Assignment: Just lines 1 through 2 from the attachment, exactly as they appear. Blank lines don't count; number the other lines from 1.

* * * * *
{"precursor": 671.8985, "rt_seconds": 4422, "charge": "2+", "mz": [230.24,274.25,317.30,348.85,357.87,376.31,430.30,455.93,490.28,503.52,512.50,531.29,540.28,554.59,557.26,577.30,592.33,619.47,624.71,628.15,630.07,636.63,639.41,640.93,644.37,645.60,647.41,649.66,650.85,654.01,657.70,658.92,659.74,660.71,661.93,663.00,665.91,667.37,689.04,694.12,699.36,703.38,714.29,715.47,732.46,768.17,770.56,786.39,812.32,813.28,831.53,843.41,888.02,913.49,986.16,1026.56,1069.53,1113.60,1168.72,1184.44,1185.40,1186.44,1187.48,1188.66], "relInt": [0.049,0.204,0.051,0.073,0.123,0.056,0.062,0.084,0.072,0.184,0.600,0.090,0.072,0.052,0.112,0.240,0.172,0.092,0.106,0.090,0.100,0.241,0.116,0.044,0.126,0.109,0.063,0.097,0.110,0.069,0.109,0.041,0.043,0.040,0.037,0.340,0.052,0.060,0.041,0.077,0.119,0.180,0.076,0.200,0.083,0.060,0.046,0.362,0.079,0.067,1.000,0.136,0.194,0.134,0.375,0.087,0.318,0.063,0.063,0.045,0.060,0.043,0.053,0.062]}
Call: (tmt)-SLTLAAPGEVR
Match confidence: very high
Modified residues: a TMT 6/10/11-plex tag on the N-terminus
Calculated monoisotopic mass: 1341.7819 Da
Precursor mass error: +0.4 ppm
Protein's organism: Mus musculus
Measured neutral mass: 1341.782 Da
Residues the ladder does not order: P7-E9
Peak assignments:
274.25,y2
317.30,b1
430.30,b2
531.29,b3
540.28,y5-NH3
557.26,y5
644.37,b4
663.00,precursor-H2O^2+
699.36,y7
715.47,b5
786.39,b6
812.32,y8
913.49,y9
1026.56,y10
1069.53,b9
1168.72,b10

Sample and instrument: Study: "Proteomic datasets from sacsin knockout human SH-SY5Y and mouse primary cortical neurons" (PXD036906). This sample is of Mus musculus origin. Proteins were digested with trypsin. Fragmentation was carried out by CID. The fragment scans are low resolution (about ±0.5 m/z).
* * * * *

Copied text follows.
{"precursor": 671.8985, "rt_seconds": 4422, "charge": "2+", "mz": [230.24,274.25,317.30,348.85,357.87,376.31,430.30,455.93,490.28,503.52,512.50,531.29,540.28,554.59,557.26,577.30,592.33,619.47,624.71,628.15,630.07,636.63,639.41,640.93,644.37,645.60,647.41,649.66,650.85,654.01,657.70,658.92,659.74,660.71,661.93,663.00,665.91,667.37,689.04,694.12,699.36,703.38,714.29,715.47,732.46,768.17,770.56,786.39,812.32,813.28,831.53,843.41,888.02,913.49,986.16,1026.56,1069.53,1113.60,1168.72,1184.44,1185.40,1186.44,1187.48,1188.66], "relInt": [0.049,0.204,0.051,0.073,0.123,0.056,0.062,0.084,0.072,0.184,0.600,0.090,0.072,0.052,0.112,0.240,0.172,0.092,0.106,0.090,0.100,0.241,0.116,0.044,0.126,0.109,0.063,0.097,0.110,0.069,0.109,0.041,0.043,0.040,0.037,0.340,0.052,0.060,0.041,0.077,0.119,0.180,0.076,0.200,0.083,0.060,0.046,0.362,0.079,0.067,1.000,0.136,0.194,0.134,0.375,0.087,0.318,0.063,0.063,0.045,0.060,0.043,0.053,0.062]}
Call: (tmt)-SLTLAAPGEVR